Seven secret questions that will absolutely freak out the insurance adjuster.

The insurance company wants information about you and your accident.  They want you to sign a release, give a recorded statement, answer a lot of questions, etc.  But they want this information flow to go in just one direction—from you to them. They do not want to share information with you.  Information is power.  And they want to maintain the upper hand by keeping you in the dark as much as possible.  Want to test this? 

Try asking the insurance adjuster some of the following questions:  
1. Ask the insurance company to give you a written statement stating the fact that the accident was not-your-fault but was fault-of-their-insured.   If the insurance company is unwilling to do this it is probably because they plan to argue later that it was your fault (or partly your fault). 
2. Ask the insurance adjuster for a copy of their insured's insurance policy, or some other document showing you the amount of the policy limits of their insured.  The policy limit is the maximum amount of money that they may have to make available to pay your claim. 
3. Ask the insurance company for a copy of their insured's recorded statement. Most insurance companies will want to record your statement but they will not allow you to get a copy of the statement they have taken from their own insured.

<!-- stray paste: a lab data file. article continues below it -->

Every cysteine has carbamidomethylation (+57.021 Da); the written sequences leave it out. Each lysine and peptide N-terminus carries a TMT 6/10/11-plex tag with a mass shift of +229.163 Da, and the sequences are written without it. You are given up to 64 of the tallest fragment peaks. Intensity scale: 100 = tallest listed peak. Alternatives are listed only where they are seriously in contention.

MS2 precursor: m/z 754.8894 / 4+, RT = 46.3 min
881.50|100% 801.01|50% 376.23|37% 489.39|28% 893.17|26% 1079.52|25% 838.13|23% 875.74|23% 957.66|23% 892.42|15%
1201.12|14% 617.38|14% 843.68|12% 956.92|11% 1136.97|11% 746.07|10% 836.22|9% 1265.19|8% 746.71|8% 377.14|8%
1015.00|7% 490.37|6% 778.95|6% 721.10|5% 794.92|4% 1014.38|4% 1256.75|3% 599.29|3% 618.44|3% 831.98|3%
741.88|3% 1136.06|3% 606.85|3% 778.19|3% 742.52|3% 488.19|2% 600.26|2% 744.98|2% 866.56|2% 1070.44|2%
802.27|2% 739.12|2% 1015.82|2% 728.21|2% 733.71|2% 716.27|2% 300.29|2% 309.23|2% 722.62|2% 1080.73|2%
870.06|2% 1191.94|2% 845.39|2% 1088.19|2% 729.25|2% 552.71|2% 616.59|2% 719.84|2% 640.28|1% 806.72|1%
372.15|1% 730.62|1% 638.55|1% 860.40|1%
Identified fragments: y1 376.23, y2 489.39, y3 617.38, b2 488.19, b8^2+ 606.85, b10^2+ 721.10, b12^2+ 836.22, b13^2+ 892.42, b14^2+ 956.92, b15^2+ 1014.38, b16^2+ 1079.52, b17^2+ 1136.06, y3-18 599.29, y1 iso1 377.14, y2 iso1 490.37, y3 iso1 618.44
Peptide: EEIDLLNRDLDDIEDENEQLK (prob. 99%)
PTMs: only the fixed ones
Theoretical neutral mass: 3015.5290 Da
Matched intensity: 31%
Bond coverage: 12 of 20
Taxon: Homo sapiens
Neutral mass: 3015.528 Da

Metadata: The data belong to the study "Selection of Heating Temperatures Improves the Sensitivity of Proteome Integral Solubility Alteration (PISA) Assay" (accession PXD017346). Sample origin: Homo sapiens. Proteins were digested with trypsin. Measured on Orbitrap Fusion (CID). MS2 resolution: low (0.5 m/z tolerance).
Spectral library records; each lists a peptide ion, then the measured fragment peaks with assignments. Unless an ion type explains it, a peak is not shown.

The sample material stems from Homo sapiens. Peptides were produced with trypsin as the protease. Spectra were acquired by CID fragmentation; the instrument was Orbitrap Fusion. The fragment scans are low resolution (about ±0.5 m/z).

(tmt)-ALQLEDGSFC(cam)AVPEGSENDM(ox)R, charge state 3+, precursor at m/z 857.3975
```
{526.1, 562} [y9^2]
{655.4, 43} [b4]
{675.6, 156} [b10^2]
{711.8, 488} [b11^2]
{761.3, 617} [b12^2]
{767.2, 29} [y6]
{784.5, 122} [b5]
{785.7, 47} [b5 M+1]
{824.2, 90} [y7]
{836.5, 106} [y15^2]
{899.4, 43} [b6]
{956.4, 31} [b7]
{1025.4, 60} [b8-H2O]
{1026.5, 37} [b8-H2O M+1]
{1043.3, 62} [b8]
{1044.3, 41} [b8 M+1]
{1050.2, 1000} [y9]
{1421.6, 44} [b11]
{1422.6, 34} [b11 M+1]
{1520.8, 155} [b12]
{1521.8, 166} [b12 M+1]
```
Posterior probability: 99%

4. Ask the insurance company for copies of any statements they have taken from other witnesses who witnessed the accident and your injury. Again, they don’t want to share this information with you. 
5. Ask the insurance company about secondary insurance coverage and if there is an umbrella policy.  The insurance company will almost always try to keep this information secret.  The less you know about the insurance coverage the less they may have to pay.  Ask for a signed Affidavit from their insured stating that there is no umbrella policy.  That will really scare them.
6. Ask the insurance company if they have conducted any surveillance or investigation on you and then request a copy of any films or photographs or investigative reports they have obtained regarding your injury and regarding you.
7. Ask the insurance company if they have obtained any kind of credit information or debt information about you.  Often times the insurance companies know how much money you owe and to whom, when your payments are due and whether or not you're behind in your payments. They know that if an injured person has a lot of debt or is behind in payments it might be the perfect time to make a low-ball settlement offer. 

The insurance adjuster settles cases for a living and gets big bonuses every quarter for saving the insurance company money and settling claims for less than they are worth.  The insurance company has teams of attorneys helping them manage insurance claims.  Shouldn’t you have a lawyer fighting for your legal rights?